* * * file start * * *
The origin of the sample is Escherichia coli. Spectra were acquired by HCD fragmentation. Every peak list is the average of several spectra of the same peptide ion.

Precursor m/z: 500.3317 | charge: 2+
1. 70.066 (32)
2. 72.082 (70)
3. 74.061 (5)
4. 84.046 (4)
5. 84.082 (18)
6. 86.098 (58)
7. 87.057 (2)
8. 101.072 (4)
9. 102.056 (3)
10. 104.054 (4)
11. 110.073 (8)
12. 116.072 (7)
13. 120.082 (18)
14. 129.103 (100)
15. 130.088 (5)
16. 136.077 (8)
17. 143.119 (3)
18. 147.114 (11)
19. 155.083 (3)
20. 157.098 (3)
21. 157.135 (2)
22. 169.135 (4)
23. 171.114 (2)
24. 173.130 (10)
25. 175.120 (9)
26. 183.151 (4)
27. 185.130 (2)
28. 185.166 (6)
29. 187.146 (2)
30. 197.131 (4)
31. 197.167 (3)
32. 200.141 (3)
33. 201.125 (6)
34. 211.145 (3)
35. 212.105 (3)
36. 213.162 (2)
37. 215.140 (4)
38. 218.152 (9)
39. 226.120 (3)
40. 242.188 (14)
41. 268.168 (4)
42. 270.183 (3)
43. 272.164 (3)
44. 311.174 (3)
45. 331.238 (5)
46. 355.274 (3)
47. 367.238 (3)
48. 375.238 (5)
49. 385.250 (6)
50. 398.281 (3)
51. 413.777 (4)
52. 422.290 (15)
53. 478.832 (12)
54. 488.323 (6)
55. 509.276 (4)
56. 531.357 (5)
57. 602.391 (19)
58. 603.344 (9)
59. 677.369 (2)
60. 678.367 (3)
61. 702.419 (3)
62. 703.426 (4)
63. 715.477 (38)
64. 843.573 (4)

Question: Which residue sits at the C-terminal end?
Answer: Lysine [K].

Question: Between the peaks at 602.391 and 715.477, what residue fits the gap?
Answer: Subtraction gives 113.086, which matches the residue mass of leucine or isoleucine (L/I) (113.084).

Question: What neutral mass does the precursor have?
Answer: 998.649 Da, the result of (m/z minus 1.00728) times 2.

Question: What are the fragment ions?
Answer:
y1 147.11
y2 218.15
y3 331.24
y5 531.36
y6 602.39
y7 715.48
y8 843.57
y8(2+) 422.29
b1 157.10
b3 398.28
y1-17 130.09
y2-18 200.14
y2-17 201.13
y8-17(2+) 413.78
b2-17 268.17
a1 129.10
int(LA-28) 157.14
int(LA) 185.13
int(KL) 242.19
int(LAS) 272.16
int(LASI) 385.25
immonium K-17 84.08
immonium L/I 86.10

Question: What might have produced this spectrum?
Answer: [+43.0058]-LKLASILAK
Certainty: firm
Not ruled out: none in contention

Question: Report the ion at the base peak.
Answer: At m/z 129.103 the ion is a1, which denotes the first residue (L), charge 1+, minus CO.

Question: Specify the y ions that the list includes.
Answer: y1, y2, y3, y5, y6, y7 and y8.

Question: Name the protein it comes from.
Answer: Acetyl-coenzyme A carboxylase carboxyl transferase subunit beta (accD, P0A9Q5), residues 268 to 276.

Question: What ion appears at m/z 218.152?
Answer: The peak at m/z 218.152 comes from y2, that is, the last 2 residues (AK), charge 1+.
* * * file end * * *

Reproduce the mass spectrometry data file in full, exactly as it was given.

The origin of the sample is Escherichia coli. Spectra were acquired by HCD fragmentation. Every peak list is the average of several spectra of the same peptide ion.

Precursor m/z: 500.3317 | charge: 2+
1. 70.066 (32)
2. 72.082 (70)
3. 74.061 (5)
4. 84.046 (4)
5. 84.082 (18)
6. 86.098 (58)
7. 87.057 (2)
8. 101.072 (4)
9. 102.056 (3)
10. 104.054 (4)
11. 110.073 (8)
12. 116.072 (7)
13. 120.082 (18)
14. 129.103 (100)
15. 130.088 (5)
16. 136.077 (8)
17. 143.119 (3)
18. 147.114 (11)
19. 155.083 (3)
20. 157.098 (3)
21. 157.135 (2)
22. 169.135 (4)
23. 171.114 (2)
24. 173.130 (10)
25. 175.120 (9)
26. 183.151 (4)
27. 185.130 (2)
28. 185.166 (6)
29. 187.146 (2)
30. 197.131 (4)
31. 197.167 (3)
32. 200.141 (3)
33. 201.125 (6)
34. 211.145 (3)
35. 212.105 (3)
36. 213.162 (2)
37. 215.140 (4)
38. 218.152 (9)
39. 226.120 (3)
40. 242.188 (14)
41. 268.168 (4)
42. 270.183 (3)
43. 272.164 (3)
44. 311.174 (3)
45. 331.238 (5)
46. 355.274 (3)
47. 367.238 (3)
48. 375.238 (5)
49. 385.250 (6)
50. 398.281 (3)
51. 413.777 (4)
52. 422.290 (15)
53. 478.832 (12)
54. 488.323 (6)
55. 509.276 (4)
56. 531.357 (5)
57. 602.391 (19)
58. 603.344 (9)
59. 677.369 (2)
60. 678.367 (3)
61. 702.419 (3)
62. 703.426 (4)
63. 715.477 (38)
64. 843.573 (4)

Question: Which residue sits at the C-terminal end?
Answer: Lysine [K].

Question: Between the peaks at 602.391 and 715.477, what residue fits the gap?
Answer: Subtraction gives 113.086, which matches the residue mass of leucine or isoleucine (L/I) (113.084).

Question: What neutral mass does the precursor have?
Answer: 998.649 Da, the result of (m/z minus 1.00728) times 2.

Question: What are the fragment ions?
Answer:
y1 147.11
y2 218.15
y3 331.24
y5 531.36
y6 602.39
y7 715.48
y8 843.57
y8(2+) 422.29
b1 157.10
b3 398.28
y1-17 130.09
y2-18 200.14
y2-17 201.13
y8-17(2+) 413.78
b2-17 268.17
a1 129.10
int(LA-28) 157.14
int(LA) 185.13
int(KL) 242.19
int(LAS) 272.16
int(LASI) 385.25
immonium K-17 84.08
immonium L/I 86.10

Question: What might have produced this spectrum?
Answer: [+43.0058]-LKLASILAK
Certainty: firm
Not ruled out: none in contention

Question: Report the ion at the base peak.
Answer: At m/z 129.103 the ion is a1, which denotes the first residue (L), charge 1+, minus CO.

Question: Specify the y ions that the list includes.
Answer: y1, y2, y3, y5, y6, y7 and y8.

Question: Name the protein it comes from.
Answer: Acetyl-coenzyme A carboxylase carboxyl transferase subunit beta (accD, P0A9Q5), residues 268 to 276.

Question: What ion appears at m/z 218.152?
Answer: The peak at m/z 218.152 comes from y2, that is, the last 2 residues (AK), charge 1+.